Saturday, March 24, 2012

Egyptians Need Not Apply

In the past few days I have seen a few different postings on various Hurghada sites commenting on the need to be attractive for a few different things. One was a job description, in which the company put at the top of their requirements, must speak Polish and be good looking. With such a subjective requirement as being part of the job, I have to wonder how many people read the description and move on for fear that they might not meet the 'good looking' requirement. I had to ask the original poster, and his response was simply "being good looking is a requirement in all facets of life isn't it?"

Perhaps this is what is so wrong with society these days. In Egypt, women of a Western persuasion will deal with harassment on a daily basis ranging from cat calls to the more violating, yet thankfully infrequent, groping or flashing experiences. As Islamists continue to gain more control in the political arena throughout the country, it is not surprising to hear rhetoric being thrown around of imposed veiling, morality police, and the like. So this is all well and good on paper, but then when you see things like "good looking" as part of a job description, it completely polarizes the majority of potential employees. It may as well say "veiled and over-weight women need not apply." It takes advantage of the image people have of Western women in Hurghada (that is, we are all easy and overly-friendly), and uses to the advantage of the company the sexually driven desires most Egyptian men have when speaking with a foreign woman. Talk about a double standard.

With this in mind, I ran into this flyer posted on facebook:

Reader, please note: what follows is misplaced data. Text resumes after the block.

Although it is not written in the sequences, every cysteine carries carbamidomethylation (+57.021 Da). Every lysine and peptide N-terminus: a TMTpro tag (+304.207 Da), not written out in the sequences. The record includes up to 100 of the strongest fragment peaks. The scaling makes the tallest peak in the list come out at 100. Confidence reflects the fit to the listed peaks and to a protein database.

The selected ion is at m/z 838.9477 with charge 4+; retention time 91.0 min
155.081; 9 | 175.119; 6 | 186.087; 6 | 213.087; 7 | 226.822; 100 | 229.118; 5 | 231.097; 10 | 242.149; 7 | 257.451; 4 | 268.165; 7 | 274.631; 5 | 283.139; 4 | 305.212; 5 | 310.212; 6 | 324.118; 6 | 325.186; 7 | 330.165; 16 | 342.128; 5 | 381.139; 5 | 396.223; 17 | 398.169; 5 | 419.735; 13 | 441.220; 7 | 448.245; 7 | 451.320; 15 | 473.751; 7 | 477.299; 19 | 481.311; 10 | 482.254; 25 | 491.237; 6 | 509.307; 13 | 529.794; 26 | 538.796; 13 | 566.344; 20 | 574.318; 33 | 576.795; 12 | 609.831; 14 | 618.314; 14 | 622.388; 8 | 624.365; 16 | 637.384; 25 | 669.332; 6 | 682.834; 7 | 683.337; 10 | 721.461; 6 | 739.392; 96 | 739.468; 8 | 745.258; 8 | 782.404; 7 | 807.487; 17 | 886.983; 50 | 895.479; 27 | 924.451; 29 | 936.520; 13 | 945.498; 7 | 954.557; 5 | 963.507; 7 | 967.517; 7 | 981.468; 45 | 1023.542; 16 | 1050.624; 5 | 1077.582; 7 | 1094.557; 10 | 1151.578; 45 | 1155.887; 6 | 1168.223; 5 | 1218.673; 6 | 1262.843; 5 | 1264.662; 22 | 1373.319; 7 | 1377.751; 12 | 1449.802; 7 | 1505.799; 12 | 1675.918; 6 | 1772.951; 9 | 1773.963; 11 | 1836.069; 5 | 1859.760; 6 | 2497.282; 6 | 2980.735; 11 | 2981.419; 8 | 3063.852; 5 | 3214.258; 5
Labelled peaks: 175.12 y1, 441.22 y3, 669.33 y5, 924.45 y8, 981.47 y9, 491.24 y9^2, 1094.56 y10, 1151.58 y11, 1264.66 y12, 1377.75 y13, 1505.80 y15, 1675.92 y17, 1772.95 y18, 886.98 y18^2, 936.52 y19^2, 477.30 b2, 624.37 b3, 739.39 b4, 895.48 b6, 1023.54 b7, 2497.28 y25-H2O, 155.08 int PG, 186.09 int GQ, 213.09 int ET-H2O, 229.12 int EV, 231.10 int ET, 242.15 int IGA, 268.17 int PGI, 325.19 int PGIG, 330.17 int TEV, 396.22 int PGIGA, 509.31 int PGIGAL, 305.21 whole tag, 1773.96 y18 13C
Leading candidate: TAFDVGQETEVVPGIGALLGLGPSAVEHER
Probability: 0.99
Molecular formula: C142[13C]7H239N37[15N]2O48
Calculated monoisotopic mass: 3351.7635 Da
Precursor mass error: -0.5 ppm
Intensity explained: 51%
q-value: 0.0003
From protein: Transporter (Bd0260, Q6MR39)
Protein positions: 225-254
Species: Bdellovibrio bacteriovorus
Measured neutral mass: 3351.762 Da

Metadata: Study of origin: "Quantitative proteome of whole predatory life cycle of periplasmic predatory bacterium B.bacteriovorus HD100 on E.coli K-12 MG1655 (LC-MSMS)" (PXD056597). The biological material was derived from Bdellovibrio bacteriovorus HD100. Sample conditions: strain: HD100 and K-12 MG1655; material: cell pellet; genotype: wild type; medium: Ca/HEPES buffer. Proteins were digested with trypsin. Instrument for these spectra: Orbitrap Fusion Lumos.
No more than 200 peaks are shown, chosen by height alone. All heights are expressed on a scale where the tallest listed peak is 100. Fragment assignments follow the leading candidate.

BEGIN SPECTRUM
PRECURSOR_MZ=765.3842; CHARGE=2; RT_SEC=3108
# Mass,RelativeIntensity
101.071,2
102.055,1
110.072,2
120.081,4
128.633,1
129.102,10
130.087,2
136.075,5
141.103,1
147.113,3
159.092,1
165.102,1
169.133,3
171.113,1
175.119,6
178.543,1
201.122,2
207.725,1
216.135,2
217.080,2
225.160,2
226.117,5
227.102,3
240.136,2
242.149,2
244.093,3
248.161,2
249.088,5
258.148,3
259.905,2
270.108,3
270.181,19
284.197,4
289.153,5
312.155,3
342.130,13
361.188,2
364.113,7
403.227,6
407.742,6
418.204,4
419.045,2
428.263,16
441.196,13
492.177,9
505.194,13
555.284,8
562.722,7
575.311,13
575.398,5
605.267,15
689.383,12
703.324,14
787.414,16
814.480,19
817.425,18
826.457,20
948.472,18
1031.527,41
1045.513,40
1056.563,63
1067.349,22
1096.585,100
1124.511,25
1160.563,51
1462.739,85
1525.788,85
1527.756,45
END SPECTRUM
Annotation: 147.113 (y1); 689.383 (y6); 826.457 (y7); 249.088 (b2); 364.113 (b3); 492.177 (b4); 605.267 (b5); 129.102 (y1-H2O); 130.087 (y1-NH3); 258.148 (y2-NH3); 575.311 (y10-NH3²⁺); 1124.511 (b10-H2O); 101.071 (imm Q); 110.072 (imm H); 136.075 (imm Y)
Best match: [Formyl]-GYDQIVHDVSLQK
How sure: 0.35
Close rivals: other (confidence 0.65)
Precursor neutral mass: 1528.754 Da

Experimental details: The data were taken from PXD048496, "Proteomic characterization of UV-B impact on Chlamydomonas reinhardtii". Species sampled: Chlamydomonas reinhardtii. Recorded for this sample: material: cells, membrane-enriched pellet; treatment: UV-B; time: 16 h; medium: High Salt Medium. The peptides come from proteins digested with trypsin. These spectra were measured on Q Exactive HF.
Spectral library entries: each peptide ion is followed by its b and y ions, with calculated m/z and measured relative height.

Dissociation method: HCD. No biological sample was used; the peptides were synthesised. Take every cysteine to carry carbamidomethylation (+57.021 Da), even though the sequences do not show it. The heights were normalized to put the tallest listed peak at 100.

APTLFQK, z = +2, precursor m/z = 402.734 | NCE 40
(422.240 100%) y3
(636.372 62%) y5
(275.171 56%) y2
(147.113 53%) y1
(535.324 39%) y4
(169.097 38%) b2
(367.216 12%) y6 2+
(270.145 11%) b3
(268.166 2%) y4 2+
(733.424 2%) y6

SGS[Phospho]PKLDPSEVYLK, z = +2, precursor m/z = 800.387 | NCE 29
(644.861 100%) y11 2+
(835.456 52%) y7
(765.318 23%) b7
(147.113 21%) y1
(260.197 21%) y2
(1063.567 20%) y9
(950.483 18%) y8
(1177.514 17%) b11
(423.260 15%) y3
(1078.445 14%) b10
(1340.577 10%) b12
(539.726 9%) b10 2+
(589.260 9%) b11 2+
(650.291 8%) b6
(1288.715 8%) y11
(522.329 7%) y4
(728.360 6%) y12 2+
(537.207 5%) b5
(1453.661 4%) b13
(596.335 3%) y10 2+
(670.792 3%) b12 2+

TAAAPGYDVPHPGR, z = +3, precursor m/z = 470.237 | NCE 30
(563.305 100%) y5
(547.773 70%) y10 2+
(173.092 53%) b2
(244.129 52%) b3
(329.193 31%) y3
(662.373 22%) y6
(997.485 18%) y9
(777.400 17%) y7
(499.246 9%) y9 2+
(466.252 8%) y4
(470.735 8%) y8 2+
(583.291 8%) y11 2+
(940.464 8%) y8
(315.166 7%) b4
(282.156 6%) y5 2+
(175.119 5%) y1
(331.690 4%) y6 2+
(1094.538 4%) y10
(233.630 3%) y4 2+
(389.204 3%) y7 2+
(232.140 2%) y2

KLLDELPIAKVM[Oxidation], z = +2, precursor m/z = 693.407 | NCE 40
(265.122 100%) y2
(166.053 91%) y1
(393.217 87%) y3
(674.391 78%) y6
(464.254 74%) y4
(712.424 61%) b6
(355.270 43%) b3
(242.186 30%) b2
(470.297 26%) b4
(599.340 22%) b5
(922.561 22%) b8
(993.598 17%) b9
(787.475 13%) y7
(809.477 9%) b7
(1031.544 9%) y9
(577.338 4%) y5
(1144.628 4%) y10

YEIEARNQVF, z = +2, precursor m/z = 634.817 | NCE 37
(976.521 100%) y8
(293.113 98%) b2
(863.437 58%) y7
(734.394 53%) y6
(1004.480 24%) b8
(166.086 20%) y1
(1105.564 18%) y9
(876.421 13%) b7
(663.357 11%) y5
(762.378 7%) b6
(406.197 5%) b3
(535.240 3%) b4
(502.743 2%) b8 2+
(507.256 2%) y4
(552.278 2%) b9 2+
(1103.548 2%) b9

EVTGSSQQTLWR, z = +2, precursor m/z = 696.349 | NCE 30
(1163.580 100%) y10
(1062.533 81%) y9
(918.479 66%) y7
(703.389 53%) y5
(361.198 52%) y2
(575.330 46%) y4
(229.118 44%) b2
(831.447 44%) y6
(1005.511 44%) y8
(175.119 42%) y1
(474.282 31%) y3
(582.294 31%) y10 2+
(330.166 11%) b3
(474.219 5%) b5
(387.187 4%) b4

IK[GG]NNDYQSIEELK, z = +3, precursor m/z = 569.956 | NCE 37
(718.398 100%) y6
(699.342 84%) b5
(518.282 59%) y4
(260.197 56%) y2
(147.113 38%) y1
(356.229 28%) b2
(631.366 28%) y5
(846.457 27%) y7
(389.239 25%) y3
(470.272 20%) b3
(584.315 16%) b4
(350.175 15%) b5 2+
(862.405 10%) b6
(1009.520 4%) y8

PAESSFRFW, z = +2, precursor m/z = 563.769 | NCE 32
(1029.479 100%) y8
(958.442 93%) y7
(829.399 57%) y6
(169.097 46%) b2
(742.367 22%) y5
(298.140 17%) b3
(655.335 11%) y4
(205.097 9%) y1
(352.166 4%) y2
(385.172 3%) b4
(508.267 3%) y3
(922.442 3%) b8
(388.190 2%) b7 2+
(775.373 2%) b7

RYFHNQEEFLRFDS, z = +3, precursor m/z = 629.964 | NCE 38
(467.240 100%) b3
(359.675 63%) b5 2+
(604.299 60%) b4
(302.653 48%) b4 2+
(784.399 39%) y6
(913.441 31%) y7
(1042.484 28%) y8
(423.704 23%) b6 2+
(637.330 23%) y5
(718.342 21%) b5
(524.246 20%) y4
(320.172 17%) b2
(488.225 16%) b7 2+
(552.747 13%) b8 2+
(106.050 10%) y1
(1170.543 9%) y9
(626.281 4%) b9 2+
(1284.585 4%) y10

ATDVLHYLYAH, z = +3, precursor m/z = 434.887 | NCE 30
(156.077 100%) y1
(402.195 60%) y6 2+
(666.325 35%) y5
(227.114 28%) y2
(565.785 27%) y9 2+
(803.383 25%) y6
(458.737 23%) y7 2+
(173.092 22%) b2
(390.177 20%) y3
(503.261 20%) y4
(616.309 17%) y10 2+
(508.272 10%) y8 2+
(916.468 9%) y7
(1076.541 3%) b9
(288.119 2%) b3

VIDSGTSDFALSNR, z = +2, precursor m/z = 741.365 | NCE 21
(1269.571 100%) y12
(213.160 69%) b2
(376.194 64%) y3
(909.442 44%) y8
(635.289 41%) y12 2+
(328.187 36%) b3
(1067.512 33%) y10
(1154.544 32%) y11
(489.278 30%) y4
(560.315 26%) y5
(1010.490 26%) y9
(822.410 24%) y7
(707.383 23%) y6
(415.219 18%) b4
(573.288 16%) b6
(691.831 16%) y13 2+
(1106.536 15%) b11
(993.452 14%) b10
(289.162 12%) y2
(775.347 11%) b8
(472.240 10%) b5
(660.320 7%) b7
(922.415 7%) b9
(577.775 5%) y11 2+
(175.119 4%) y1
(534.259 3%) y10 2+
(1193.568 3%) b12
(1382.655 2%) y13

Yes, that does say "Face and dress control." Again, a completely subjective method of permitting entrance. Does this translate to "if you're ugly don't even bother?" Even more questionable is with the stringent couples and dress code policies that are portrayed by the night clubs in Hurghada, why entering these establishments does not live up to the expectations. Any single woman can expect to be accosted by the men in there hoping for their one foreign fling, as we all bear the scarlet letter of harlot being from the West.

Is it not about time that these ostracizing stereotypes be addressed in Egypt? Perhaps the worry of an imposed hijab is not all that women in Egypt should be mindful of. Perhaps a bigger question we should be asking, is if Egyptian women find themselves with an imposed hijab written into the legislation, how much further is this going to push Western women living in Egypt onto the outskirts and cause harassment to skyrocket?

In a town like Hurghada which makes the majority of its income from tourism, this concern should be at the forefront of many business owners’ minds. Further alienating the foreign population, specifically the foreign female population, may actually end up back-firing on them and seeing a reduction in business rather than a surge in good-looking entrants.  If conservative ideals and subsequently conservative dress continues to spread throughout Egypt, Hurghada may find itself facing a long and up-hill battle to un-do the years of polarization foreign women have been subjected to. After all, if all the foreign women leave, the over-sexed men may have no choice but to turn to hijabis for their next "good-looking" endeavour.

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